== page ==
Friday, July 4, 2008

A Few Notes For Mr. Grisham

Wow. I just finished reading John Grisham's latest offering: The Appeal. I have to admit, I'd seen a few reviews by others who thought it wasn't his best work - they didn't like the ending, blah, blah, blah. To me, the ending was fine. Actually, the whole read was pretty good - if you like books that appeal to the masses, are easy to follow and have a bit of intrigue to keep you going. None of Grisham's books are earth-shattering, and yet, they are bestsellers. But I digress... ANYWAY.

I have to hand it to him - the guy knows how to weave a plot. I think his characterization could use a little more work, but I'm not a critic, what do I know? Oh, wait, I was going to talk about The Appeal!

Okay - here it is: that book scared the crap out of me. I'm almost afraid to consider the possibility that our government, our justice system, and our elected officials are THAT influenced. Basically, in a nutshell, a heavy-hitter corporation loses big in a liability trial, and throws around the mega-bucks to make sure the appeal goes the opposite direction. This includes both legal and illegal methods, and implies that big, big money is what really runs our nation.

So what can one say? "That's not fair!" Well, it isn't, but what can we do about it? Get out and vote? Ummmm, that's what the people in the great state of Mississippi did (in the book). They came out and voted in droves. For the bought candidate. The one with the funding to run a wink-wink campaign. The one who smeared the incumbent with falsehoods and misleading propaganda. The one who didn't even know he even wanted to be an elected official until big business coerced him with an offer he couldn't refuse.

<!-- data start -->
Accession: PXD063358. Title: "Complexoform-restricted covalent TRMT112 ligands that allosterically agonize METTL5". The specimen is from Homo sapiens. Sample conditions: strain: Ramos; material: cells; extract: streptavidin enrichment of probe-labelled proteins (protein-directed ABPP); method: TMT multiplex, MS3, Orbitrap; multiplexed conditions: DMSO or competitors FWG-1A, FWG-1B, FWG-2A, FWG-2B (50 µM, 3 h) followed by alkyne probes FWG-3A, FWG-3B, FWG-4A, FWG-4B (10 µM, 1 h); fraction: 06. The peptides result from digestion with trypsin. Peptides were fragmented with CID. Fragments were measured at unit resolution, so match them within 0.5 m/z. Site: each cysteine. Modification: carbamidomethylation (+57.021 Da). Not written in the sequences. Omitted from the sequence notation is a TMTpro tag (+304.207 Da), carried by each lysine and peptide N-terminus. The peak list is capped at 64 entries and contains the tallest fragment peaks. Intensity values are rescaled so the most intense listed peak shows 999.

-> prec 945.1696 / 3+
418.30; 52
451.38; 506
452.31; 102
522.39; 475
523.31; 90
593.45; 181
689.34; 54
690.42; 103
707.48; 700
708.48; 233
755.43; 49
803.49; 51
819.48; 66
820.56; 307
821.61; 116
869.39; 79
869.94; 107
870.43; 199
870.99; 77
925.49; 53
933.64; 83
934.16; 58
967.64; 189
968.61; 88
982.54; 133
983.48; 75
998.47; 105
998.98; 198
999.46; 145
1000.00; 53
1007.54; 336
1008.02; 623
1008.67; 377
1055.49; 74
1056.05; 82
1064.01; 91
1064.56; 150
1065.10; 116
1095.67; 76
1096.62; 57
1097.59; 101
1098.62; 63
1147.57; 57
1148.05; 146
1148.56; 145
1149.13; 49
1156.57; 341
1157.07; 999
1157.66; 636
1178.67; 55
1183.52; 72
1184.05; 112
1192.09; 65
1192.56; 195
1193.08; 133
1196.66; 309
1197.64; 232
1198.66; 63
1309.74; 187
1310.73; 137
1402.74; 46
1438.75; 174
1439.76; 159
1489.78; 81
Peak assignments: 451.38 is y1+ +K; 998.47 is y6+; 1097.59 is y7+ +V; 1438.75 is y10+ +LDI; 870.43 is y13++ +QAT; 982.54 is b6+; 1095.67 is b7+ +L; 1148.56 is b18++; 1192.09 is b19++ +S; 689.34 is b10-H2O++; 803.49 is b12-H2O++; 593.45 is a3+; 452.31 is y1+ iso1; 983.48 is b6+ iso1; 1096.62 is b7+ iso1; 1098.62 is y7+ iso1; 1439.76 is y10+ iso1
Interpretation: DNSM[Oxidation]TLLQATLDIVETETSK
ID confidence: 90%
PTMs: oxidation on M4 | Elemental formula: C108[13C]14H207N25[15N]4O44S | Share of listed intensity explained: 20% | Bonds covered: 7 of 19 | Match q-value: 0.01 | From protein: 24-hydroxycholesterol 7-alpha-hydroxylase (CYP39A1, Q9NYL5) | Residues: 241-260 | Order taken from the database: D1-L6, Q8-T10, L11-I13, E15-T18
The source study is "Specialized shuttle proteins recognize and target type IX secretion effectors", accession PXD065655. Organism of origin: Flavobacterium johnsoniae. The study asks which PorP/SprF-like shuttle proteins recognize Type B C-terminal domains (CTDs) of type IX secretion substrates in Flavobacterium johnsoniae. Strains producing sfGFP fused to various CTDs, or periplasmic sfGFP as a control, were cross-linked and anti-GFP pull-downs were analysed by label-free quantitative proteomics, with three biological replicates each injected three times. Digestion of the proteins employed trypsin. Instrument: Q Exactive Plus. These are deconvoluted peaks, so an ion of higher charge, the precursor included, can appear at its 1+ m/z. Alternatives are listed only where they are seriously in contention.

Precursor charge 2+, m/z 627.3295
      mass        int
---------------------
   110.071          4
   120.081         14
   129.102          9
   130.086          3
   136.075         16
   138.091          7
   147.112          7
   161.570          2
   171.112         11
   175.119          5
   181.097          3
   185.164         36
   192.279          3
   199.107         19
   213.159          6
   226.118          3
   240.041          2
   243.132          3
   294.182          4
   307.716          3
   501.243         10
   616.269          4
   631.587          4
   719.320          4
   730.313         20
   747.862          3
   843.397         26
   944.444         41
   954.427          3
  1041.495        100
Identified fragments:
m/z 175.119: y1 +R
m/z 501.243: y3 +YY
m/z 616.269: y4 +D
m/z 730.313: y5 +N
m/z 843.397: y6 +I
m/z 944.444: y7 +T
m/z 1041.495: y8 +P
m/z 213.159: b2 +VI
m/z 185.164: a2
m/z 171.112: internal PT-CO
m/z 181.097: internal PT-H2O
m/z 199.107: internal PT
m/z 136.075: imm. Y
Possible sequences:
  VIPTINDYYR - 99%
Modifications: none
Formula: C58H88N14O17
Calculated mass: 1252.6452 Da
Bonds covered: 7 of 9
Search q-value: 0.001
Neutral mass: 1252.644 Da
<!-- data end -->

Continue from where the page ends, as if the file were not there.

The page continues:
Now I know this is a work of fiction...but really, how much is truly fiction, and how much of this could (and did and DOES) really happen? Congressmen hosting $1000 a plate dinners for a heavily guarded list of attendees, Gulfstream 5's paid for by the mega-rich hauling around our elected officials, hush-hush meetings taking place in the oldest and most elegantly decorated steakhouses that have private, red-boothed rooms that only a fraction of a fraction of a percent of our citizenry even know about.

Or maybe this truly is just a work of fiction and I'm a damned fool. Maybe Grisham's a better writer than I give him credit for.

Nah. I don't believe it. Why? Because of the underlying premise. Money. Read the book. Every one of the characters, from the lawyers, the judges, the plaintiffs, the corporate stiffs, heck, even the PREACHERS; all they cared about, all they laid their lives on the line for, all the sacrifices: Money. And lots of it. And here's where maybe Grisham is a genius. He never has them admit it openly, but at the mere mention of big bucks, his characters show it. I'm not going to give examples. There are too many. But the way these characters seem to respond to the idea that big money is coming their way reminds me of the Grinch when he gets the idea to raid Who-ville, and he smiles that smile: that evil, twisting, self-satisfied grin.

I never had a doubt that money is what really runs this country, from the top on down. But to read such a chilling example of how EXACTLY money can (and probably has) done this makes me nervous. And it makes my skin crawl.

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